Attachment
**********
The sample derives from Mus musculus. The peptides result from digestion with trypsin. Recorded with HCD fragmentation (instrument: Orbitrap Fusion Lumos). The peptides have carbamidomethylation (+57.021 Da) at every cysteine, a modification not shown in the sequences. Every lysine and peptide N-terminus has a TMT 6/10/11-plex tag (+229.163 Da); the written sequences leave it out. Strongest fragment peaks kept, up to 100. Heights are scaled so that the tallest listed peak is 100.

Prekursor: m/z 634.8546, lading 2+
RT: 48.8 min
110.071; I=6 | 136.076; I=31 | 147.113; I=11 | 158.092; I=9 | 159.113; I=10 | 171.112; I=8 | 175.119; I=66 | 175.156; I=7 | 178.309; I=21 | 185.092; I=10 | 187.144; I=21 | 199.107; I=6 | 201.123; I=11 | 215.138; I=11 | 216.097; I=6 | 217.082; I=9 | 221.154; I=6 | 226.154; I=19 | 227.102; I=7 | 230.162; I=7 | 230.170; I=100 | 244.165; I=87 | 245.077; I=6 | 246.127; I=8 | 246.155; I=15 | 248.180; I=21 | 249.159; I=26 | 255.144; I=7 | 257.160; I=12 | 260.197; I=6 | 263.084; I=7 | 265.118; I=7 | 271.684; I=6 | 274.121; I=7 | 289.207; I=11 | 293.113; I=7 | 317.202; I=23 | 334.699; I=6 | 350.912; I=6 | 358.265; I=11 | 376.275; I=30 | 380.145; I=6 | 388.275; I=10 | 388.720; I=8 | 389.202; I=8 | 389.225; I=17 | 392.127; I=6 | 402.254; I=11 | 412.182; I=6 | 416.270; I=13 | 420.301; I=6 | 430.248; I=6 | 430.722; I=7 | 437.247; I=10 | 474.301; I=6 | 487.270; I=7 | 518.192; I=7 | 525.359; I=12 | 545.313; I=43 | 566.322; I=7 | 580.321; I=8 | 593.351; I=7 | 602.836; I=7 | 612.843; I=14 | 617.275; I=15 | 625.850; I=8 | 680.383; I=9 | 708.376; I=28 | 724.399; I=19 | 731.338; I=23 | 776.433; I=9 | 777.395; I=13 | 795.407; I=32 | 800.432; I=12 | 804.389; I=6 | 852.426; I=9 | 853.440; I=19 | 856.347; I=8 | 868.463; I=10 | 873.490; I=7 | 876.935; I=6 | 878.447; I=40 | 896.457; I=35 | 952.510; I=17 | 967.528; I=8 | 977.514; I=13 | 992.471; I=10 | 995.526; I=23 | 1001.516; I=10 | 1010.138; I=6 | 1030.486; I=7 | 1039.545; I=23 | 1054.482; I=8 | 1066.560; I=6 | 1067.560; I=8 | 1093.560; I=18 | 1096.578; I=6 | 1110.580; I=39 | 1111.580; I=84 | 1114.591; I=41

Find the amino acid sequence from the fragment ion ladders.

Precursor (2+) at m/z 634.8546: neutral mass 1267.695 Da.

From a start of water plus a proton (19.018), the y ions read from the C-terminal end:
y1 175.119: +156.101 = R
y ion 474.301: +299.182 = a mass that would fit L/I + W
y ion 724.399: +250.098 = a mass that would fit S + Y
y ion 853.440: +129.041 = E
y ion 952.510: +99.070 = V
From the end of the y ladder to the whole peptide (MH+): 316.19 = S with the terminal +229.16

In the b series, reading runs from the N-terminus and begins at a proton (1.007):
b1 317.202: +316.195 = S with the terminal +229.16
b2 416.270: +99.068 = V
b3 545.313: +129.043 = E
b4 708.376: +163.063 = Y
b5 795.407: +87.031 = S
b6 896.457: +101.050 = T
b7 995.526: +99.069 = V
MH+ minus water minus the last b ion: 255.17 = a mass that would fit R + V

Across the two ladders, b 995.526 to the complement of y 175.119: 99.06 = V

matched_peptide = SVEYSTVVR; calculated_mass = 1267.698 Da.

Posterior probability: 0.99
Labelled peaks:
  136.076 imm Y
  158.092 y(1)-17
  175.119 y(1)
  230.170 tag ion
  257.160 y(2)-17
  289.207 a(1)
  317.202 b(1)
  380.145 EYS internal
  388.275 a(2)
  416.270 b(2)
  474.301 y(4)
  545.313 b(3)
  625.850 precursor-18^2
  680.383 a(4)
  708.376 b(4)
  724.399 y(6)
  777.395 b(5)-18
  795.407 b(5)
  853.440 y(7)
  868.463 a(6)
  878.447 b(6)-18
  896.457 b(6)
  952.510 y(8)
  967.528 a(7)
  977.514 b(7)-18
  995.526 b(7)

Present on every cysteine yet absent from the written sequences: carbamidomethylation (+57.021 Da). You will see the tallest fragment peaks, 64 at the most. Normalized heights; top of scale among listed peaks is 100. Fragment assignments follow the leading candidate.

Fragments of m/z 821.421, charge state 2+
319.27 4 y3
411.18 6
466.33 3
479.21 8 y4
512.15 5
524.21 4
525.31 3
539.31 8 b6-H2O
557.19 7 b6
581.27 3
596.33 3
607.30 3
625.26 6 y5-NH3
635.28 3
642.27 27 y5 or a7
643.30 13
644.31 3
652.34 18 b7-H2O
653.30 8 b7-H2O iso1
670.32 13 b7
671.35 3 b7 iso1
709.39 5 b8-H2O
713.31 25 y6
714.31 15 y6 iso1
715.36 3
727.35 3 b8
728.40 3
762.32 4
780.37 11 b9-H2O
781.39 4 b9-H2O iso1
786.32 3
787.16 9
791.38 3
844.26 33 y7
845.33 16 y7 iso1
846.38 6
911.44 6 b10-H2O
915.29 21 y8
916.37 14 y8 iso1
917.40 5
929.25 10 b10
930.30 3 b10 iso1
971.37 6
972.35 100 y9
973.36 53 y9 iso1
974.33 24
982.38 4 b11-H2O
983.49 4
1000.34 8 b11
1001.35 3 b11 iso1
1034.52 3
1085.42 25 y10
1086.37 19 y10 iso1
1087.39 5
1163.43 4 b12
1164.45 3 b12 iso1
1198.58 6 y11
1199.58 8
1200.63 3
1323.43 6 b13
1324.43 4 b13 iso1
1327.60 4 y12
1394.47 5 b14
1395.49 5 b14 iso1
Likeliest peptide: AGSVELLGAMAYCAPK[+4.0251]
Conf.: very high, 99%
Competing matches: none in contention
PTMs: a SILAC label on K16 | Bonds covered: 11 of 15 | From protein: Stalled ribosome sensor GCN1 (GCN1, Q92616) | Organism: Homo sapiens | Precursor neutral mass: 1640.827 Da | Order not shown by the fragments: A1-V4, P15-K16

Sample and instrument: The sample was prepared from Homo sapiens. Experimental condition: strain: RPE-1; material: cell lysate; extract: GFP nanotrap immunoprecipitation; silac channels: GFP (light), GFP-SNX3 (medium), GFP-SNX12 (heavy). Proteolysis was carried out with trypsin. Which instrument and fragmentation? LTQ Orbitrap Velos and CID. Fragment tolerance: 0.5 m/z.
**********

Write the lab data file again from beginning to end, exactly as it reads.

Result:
The sample derives from Mus musculus. The peptides result from digestion with trypsin. Recorded with HCD fragmentation (instrument: Orbitrap Fusion Lumos). The peptides have carbamidomethylation (+57.021 Da) at every cysteine, a modification not shown in the sequences. Every lysine and peptide N-terminus has a TMT 6/10/11-plex tag (+229.163 Da); the written sequences leave it out. Strongest fragment peaks kept, up to 100. Heights are scaled so that the tallest listed peak is 100.

Prekursor: m/z 634.8546, lading 2+
RT: 48.8 min
110.071; I=6 | 136.076; I=31 | 147.113; I=11 | 158.092; I=9 | 159.113; I=10 | 171.112; I=8 | 175.119; I=66 | 175.156; I=7 | 178.309; I=21 | 185.092; I=10 | 187.144; I=21 | 199.107; I=6 | 201.123; I=11 | 215.138; I=11 | 216.097; I=6 | 217.082; I=9 | 221.154; I=6 | 226.154; I=19 | 227.102; I=7 | 230.162; I=7 | 230.170; I=100 | 244.165; I=87 | 245.077; I=6 | 246.127; I=8 | 246.155; I=15 | 248.180; I=21 | 249.159; I=26 | 255.144; I=7 | 257.160; I=12 | 260.197; I=6 | 263.084; I=7 | 265.118; I=7 | 271.684; I=6 | 274.121; I=7 | 289.207; I=11 | 293.113; I=7 | 317.202; I=23 | 334.699; I=6 | 350.912; I=6 | 358.265; I=11 | 376.275; I=30 | 380.145; I=6 | 388.275; I=10 | 388.720; I=8 | 389.202; I=8 | 389.225; I=17 | 392.127; I=6 | 402.254; I=11 | 412.182; I=6 | 416.270; I=13 | 420.301; I=6 | 430.248; I=6 | 430.722; I=7 | 437.247; I=10 | 474.301; I=6 | 487.270; I=7 | 518.192; I=7 | 525.359; I=12 | 545.313; I=43 | 566.322; I=7 | 580.321; I=8 | 593.351; I=7 | 602.836; I=7 | 612.843; I=14 | 617.275; I=15 | 625.850; I=8 | 680.383; I=9 | 708.376; I=28 | 724.399; I=19 | 731.338; I=23 | 776.433; I=9 | 777.395; I=13 | 795.407; I=32 | 800.432; I=12 | 804.389; I=6 | 852.426; I=9 | 853.440; I=19 | 856.347; I=8 | 868.463; I=10 | 873.490; I=7 | 876.935; I=6 | 878.447; I=40 | 896.457; I=35 | 952.510; I=17 | 967.528; I=8 | 977.514; I=13 | 992.471; I=10 | 995.526; I=23 | 1001.516; I=10 | 1010.138; I=6 | 1030.486; I=7 | 1039.545; I=23 | 1054.482; I=8 | 1066.560; I=6 | 1067.560; I=8 | 1093.560; I=18 | 1096.578; I=6 | 1110.580; I=39 | 1111.580; I=84 | 1114.591; I=41

Find the amino acid sequence from the fragment ion ladders.

Precursor (2+) at m/z 634.8546: neutral mass 1267.695 Da.

From a start of water plus a proton (19.018), the y ions read from the C-terminal end:
y1 175.119: +156.101 = R
y ion 474.301: +299.182 = a mass that would fit L/I + W
y ion 724.399: +250.098 = a mass that would fit S + Y
y ion 853.440: +129.041 = E
y ion 952.510: +99.070 = V
From the end of the y ladder to the whole peptide (MH+): 316.19 = S with the terminal +229.16

In the b series, reading runs from the N-terminus and begins at a proton (1.007):
b1 317.202: +316.195 = S with the terminal +229.16
b2 416.270: +99.068 = V
b3 545.313: +129.043 = E
b4 708.376: +163.063 = Y
b5 795.407: +87.031 = S
b6 896.457: +101.050 = T
b7 995.526: +99.069 = V
MH+ minus water minus the last b ion: 255.17 = a mass that would fit R + V

Across the two ladders, b 995.526 to the complement of y 175.119: 99.06 = V

matched_peptide = SVEYSTVVR; calculated_mass = 1267.698 Da.

Posterior probability: 0.99
Labelled peaks:
  136.076 imm Y
  158.092 y(1)-17
  175.119 y(1)
  230.170 tag ion
  257.160 y(2)-17
  289.207 a(1)
  317.202 b(1)
  380.145 EYS internal
  388.275 a(2)
  416.270 b(2)
  474.301 y(4)
  545.313 b(3)
  625.850 precursor-18^2
  680.383 a(4)
  708.376 b(4)
  724.399 y(6)
  777.395 b(5)-18
  795.407 b(5)
  853.440 y(7)
  868.463 a(6)
  878.447 b(6)-18
  896.457 b(6)
  952.510 y(8)
  967.528 a(7)
  977.514 b(7)-18
  995.526 b(7)

Present on every cysteine yet absent from the written sequences: carbamidomethylation (+57.021 Da). You will see the tallest fragment peaks, 64 at the most. Normalized heights; top of scale among listed peaks is 100. Fragment assignments follow the leading candidate.

Fragments of m/z 821.421, charge state 2+
319.27 4 y3
411.18 6
466.33 3
479.21 8 y4
512.15 5
524.21 4
525.31 3
539.31 8 b6-H2O
557.19 7 b6
581.27 3
596.33 3
607.30 3
625.26 6 y5-NH3
635.28 3
642.27 27 y5 or a7
643.30 13
644.31 3
652.34 18 b7-H2O
653.30 8 b7-H2O iso1
670.32 13 b7
671.35 3 b7 iso1
709.39 5 b8-H2O
713.31 25 y6
714.31 15 y6 iso1
715.36 3
727.35 3 b8
728.40 3
762.32 4
780.37 11 b9-H2O
781.39 4 b9-H2O iso1
786.32 3
787.16 9
791.38 3
844.26 33 y7
845.33 16 y7 iso1
846.38 6
911.44 6 b10-H2O
915.29 21 y8
916.37 14 y8 iso1
917.40 5
929.25 10 b10
930.30 3 b10 iso1
971.37 6
972.35 100 y9
973.36 53 y9 iso1
974.33 24
982.38 4 b11-H2O
983.49 4
1000.34 8 b11
1001.35 3 b11 iso1
1034.52 3
1085.42 25 y10
1086.37 19 y10 iso1
1087.39 5
1163.43 4 b12
1164.45 3 b12 iso1
1198.58 6 y11
1199.58 8
1200.63 3
1323.43 6 b13
1324.43 4 b13 iso1
1327.60 4 y12
1394.47 5 b14
1395.49 5 b14 iso1
Likeliest peptide: AGSVELLGAMAYCAPK[+4.0251]
Conf.: very high, 99%
Competing matches: none in contention
PTMs: a SILAC label on K16 | Bonds covered: 11 of 15 | From protein: Stalled ribosome sensor GCN1 (GCN1, Q92616) | Organism: Homo sapiens | Precursor neutral mass: 1640.827 Da | Order not shown by the fragments: A1-V4, P15-K16

Sample and instrument: The sample was prepared from Homo sapiens. Experimental condition: strain: RPE-1; material: cell lysate; extract: GFP nanotrap immunoprecipitation; silac channels: GFP (light), GFP-SNX3 (medium), GFP-SNX12 (heavy). Proteolysis was carried out with trypsin. Which instrument and fragmentation? LTQ Orbitrap Velos and CID. Fragment tolerance: 0.5 m/z.